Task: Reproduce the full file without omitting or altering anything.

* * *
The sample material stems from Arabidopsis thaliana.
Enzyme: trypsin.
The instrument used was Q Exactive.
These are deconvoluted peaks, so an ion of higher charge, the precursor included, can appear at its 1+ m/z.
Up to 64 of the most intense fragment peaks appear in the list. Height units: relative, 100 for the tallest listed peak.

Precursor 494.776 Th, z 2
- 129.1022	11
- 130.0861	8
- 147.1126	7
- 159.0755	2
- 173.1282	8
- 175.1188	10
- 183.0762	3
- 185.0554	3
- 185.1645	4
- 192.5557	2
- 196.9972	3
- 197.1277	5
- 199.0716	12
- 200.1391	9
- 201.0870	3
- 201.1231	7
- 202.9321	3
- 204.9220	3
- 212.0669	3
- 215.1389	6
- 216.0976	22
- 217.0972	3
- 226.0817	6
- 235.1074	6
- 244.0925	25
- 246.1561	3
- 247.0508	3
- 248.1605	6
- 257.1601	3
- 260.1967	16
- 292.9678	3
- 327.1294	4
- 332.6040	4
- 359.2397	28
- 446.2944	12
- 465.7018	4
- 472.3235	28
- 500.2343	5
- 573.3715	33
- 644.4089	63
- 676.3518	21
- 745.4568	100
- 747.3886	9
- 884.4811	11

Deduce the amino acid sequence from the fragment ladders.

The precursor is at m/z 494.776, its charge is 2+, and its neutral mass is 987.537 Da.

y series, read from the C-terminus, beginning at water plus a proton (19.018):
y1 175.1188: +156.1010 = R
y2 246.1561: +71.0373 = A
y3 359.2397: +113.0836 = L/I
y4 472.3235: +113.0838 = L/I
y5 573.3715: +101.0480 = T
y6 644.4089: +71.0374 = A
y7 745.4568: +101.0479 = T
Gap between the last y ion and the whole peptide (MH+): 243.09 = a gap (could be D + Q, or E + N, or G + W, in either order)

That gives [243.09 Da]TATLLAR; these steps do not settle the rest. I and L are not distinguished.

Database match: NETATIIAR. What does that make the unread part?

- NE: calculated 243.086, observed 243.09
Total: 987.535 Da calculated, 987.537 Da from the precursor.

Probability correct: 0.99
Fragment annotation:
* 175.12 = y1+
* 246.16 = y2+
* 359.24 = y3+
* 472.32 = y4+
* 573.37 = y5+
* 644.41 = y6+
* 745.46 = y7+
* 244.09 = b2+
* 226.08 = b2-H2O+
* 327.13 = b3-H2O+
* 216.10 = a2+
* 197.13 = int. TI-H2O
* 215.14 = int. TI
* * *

The sample material stems from Arabidopsis thaliana.
Enzyme: trypsin.
The instrument used was Q Exactive.
These are deconvoluted peaks, so an ion of higher charge, the precursor included, can appear at its 1+ m/z.
Up to 64 of the most intense fragment peaks appear in the list. Height units: relative, 100 for the tallest listed peak.

Precursor 494.776 Th, z 2
- 129.1022	11
- 130.0861	8
- 147.1126	7
- 159.0755	2
- 173.1282	8
- 175.1188	10
- 183.0762	3
- 185.0554	3
- 185.1645	4
- 192.5557	2
- 196.9972	3
- 197.1277	5
- 199.0716	12
- 200.1391	9
- 201.0870	3
- 201.1231	7
- 202.9321	3
- 204.9220	3
- 212.0669	3
- 215.1389	6
- 216.0976	22
- 217.0972	3
- 226.0817	6
- 235.1074	6
- 244.0925	25
- 246.1561	3
- 247.0508	3
- 248.1605	6
- 257.1601	3
- 260.1967	16
- 292.9678	3
- 327.1294	4
- 332.6040	4
- 359.2397	28
- 446.2944	12
- 465.7018	4
- 472.3235	28
- 500.2343	5
- 573.3715	33
- 644.4089	63
- 676.3518	21
- 745.4568	100
- 747.3886	9
- 884.4811	11

Deduce the amino acid sequence from the fragment ladders.

The precursor is at m/z 494.776, its charge is 2+, and its neutral mass is 987.537 Da.

y series, read from the C-terminus, beginning at water plus a proton (19.018):
y1 175.1188: +156.1010 = R
y2 246.1561: +71.0373 = A
y3 359.2397: +113.0836 = L/I
y4 472.3235: +113.0838 = L/I
y5 573.3715: +101.0480 = T
y6 644.4089: +71.0374 = A
y7 745.4568: +101.0479 = T
Gap between the last y ion and the whole peptide (MH+): 243.09 = a gap (could be D + Q, or E + N, or G + W, in either order)

That gives [243.09 Da]TATLLAR; these steps do not settle the rest. I and L are not distinguished.

Database match: NETATIIAR. What does that make the unread part?

- NE: calculated 243.086, observed 243.09
Total: 987.535 Da calculated, 987.537 Da from the precursor.

Probability correct: 0.99
Fragment annotation:
* 175.12 = y1+
* 246.16 = y2+
* 359.24 = y3+
* 472.32 = y4+
* 573.37 = y5+
* 644.41 = y6+
* 745.46 = y7+
* 244.09 = b2+
* 226.08 = b2-H2O+
* 327.13 = b3-H2O+
* 216.10 = a2+
* 197.13 = int. TI-H2O
* 215.14 = int. TI